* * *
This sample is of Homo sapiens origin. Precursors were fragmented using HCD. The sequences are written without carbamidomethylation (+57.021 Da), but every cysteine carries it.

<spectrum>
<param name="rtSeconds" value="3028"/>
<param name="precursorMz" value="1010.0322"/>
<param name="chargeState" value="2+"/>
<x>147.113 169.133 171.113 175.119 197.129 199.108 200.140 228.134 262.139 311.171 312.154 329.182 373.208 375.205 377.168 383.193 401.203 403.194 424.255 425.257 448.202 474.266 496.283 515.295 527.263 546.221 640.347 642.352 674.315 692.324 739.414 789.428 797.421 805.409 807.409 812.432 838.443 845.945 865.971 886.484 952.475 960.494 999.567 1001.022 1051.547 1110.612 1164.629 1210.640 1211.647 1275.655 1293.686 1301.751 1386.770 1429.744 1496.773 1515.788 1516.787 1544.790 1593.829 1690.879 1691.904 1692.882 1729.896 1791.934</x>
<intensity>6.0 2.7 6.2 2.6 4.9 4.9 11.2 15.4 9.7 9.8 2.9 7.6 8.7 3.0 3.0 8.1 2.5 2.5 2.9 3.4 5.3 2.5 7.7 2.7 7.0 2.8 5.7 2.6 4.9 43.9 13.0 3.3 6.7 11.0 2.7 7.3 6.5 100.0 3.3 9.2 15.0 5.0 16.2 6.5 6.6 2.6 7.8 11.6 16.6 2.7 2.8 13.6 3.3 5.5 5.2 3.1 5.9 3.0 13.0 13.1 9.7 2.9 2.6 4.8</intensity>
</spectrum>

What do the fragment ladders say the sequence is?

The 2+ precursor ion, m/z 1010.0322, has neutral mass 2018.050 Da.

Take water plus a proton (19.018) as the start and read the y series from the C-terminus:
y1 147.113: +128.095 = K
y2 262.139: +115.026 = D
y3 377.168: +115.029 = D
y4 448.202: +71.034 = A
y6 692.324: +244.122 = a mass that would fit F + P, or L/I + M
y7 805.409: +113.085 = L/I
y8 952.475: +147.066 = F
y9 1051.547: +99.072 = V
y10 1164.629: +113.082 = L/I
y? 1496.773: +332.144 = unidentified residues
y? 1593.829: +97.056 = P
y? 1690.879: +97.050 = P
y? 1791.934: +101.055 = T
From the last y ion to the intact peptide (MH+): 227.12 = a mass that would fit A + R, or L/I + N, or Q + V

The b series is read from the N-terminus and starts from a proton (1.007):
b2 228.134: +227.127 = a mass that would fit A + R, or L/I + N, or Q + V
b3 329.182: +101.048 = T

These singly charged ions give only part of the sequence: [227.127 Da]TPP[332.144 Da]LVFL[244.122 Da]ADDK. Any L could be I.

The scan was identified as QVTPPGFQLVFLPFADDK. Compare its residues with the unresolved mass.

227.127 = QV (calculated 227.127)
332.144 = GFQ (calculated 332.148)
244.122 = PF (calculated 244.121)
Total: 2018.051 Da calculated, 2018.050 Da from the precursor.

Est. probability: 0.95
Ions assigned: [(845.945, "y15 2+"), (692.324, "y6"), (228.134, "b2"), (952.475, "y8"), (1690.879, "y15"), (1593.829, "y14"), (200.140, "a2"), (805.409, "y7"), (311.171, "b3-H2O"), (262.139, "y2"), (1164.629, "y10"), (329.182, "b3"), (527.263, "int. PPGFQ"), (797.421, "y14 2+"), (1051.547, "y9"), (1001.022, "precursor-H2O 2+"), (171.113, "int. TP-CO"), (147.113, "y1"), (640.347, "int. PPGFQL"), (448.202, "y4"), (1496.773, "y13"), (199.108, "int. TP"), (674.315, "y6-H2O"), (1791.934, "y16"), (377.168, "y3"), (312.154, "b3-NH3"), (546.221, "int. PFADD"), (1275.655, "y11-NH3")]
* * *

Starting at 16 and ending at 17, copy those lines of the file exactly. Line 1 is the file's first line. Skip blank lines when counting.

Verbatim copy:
y6 692.324: +244.122 = a mass that would fit F + P, or L/I + M
y7 805.409: +113.085 = L/I